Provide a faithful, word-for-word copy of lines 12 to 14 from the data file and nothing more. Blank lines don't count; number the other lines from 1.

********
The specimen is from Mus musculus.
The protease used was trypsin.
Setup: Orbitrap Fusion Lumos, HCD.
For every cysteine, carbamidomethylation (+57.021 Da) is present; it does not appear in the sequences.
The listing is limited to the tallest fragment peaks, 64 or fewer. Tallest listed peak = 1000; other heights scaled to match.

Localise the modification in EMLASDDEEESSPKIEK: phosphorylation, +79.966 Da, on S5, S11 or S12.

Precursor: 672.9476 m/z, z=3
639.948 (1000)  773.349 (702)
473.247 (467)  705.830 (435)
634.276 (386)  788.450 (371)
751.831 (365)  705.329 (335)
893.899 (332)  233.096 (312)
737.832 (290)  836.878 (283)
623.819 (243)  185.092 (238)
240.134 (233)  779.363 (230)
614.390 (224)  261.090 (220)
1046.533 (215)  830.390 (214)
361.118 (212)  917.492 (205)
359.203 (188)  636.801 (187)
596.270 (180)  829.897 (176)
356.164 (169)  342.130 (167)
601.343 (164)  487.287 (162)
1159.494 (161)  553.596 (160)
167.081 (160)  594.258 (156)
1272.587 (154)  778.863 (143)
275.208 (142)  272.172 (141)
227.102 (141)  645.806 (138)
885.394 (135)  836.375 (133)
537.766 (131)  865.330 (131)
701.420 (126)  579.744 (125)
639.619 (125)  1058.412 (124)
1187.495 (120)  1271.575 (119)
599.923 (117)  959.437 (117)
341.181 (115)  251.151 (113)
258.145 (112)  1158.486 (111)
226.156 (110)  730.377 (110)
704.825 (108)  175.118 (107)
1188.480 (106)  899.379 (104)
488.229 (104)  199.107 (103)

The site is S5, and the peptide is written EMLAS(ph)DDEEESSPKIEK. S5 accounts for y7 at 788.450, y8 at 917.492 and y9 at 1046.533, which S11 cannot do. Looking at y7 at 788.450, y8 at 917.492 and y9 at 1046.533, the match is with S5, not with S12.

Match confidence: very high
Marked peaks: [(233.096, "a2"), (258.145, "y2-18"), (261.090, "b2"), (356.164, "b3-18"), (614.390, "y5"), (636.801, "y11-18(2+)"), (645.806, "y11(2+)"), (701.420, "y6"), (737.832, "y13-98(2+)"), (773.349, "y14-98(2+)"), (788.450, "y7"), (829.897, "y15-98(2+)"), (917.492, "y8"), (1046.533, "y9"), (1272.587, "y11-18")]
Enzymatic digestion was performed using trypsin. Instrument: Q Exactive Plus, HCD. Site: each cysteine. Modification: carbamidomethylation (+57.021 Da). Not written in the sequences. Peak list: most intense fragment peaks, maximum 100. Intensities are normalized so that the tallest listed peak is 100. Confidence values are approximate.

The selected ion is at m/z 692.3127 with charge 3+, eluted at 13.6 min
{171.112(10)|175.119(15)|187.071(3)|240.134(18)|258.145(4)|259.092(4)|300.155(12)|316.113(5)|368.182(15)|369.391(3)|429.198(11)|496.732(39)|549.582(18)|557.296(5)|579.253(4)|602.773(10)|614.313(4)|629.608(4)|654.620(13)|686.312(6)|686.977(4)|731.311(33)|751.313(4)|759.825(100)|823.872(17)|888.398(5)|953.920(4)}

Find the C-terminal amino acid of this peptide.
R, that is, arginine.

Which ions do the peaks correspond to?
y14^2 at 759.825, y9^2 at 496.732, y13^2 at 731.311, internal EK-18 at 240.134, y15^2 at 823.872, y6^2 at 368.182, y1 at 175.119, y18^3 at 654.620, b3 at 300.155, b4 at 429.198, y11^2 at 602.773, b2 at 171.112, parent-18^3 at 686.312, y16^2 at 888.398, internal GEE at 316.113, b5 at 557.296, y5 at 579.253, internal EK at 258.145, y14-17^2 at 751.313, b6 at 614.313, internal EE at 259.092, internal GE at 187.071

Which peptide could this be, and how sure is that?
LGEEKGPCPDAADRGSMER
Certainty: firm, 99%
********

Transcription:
893.899 (332)  233.096 (312)
737.832 (290)  836.878 (283)
623.819 (243)  185.092 (238)